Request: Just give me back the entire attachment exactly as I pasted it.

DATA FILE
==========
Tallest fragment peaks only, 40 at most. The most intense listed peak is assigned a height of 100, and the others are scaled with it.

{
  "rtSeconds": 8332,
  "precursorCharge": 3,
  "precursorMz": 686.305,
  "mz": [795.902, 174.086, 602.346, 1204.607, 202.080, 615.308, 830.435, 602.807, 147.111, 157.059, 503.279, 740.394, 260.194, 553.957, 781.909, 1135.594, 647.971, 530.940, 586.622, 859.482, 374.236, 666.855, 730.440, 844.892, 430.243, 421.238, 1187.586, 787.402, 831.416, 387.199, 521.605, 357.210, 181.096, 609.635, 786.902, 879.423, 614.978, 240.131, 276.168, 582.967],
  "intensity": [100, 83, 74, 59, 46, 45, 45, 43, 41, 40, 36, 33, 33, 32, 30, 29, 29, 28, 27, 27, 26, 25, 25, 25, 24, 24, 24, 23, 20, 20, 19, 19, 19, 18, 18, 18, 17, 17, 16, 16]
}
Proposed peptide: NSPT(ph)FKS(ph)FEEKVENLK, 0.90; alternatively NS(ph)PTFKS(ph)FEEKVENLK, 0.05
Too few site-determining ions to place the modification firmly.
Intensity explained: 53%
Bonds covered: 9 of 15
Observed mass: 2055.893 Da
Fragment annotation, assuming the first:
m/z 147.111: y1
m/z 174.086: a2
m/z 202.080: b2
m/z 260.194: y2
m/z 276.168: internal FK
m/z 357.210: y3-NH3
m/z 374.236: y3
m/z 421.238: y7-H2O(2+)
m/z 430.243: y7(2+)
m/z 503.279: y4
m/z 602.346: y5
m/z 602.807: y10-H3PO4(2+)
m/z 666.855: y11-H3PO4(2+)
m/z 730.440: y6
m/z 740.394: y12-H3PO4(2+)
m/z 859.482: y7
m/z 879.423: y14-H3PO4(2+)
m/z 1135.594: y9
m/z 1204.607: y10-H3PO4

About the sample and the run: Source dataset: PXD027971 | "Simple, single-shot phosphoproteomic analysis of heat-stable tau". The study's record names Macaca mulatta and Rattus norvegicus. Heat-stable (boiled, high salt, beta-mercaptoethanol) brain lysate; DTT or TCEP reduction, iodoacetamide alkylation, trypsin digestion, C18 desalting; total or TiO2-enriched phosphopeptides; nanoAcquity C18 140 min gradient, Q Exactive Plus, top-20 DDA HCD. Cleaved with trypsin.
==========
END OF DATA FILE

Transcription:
Tallest fragment peaks only, 40 at most. The most intense listed peak is assigned a height of 100, and the others are scaled with it.

{
  "rtSeconds": 8332,
  "precursorCharge": 3,
  "precursorMz": 686.305,
  "mz": [795.902, 174.086, 602.346, 1204.607, 202.080, 615.308, 830.435, 602.807, 147.111, 157.059, 503.279, 740.394, 260.194, 553.957, 781.909, 1135.594, 647.971, 530.940, 586.622, 859.482, 374.236, 666.855, 730.440, 844.892, 430.243, 421.238, 1187.586, 787.402, 831.416, 387.199, 521.605, 357.210, 181.096, 609.635, 786.902, 879.423, 614.978, 240.131, 276.168, 582.967],
  "intensity": [100, 83, 74, 59, 46, 45, 45, 43, 41, 40, 36, 33, 33, 32, 30, 29, 29, 28, 27, 27, 26, 25, 25, 25, 24, 24, 24, 23, 20, 20, 19, 19, 19, 18, 18, 18, 17, 17, 16, 16]
}
Proposed peptide: NSPT(ph)FKS(ph)FEEKVENLK, 0.90; alternatively NS(ph)PTFKS(ph)FEEKVENLK, 0.05
Too few site-determining ions to place the modification firmly.
Intensity explained: 53%
Bonds covered: 9 of 15
Observed mass: 2055.893 Da
Fragment annotation, assuming the first:
m/z 147.111: y1
m/z 174.086: a2
m/z 202.080: b2
m/z 260.194: y2
m/z 276.168: internal FK
m/z 357.210: y3-NH3
m/z 374.236: y3
m/z 421.238: y7-H2O(2+)
m/z 430.243: y7(2+)
m/z 503.279: y4
m/z 602.346: y5
m/z 602.807: y10-H3PO4(2+)
m/z 666.855: y11-H3PO4(2+)
m/z 730.440: y6
m/z 740.394: y12-H3PO4(2+)
m/z 859.482: y7
m/z 879.423: y14-H3PO4(2+)
m/z 1135.594: y9
m/z 1204.607: y10-H3PO4

About the sample and the run: Source dataset: PXD027971 | "Simple, single-shot phosphoproteomic analysis of heat-stable tau". The study's record names Macaca mulatta and Rattus norvegicus. Heat-stable (boiled, high salt, beta-mercaptoethanol) brain lysate; DTT or TCEP reduction, iodoacetamide alkylation, trypsin digestion, C18 desalting; total or TiO2-enriched phosphopeptides; nanoAcquity C18 140 min gradient, Q Exactive Plus, top-20 DDA HCD. Cleaved with trypsin.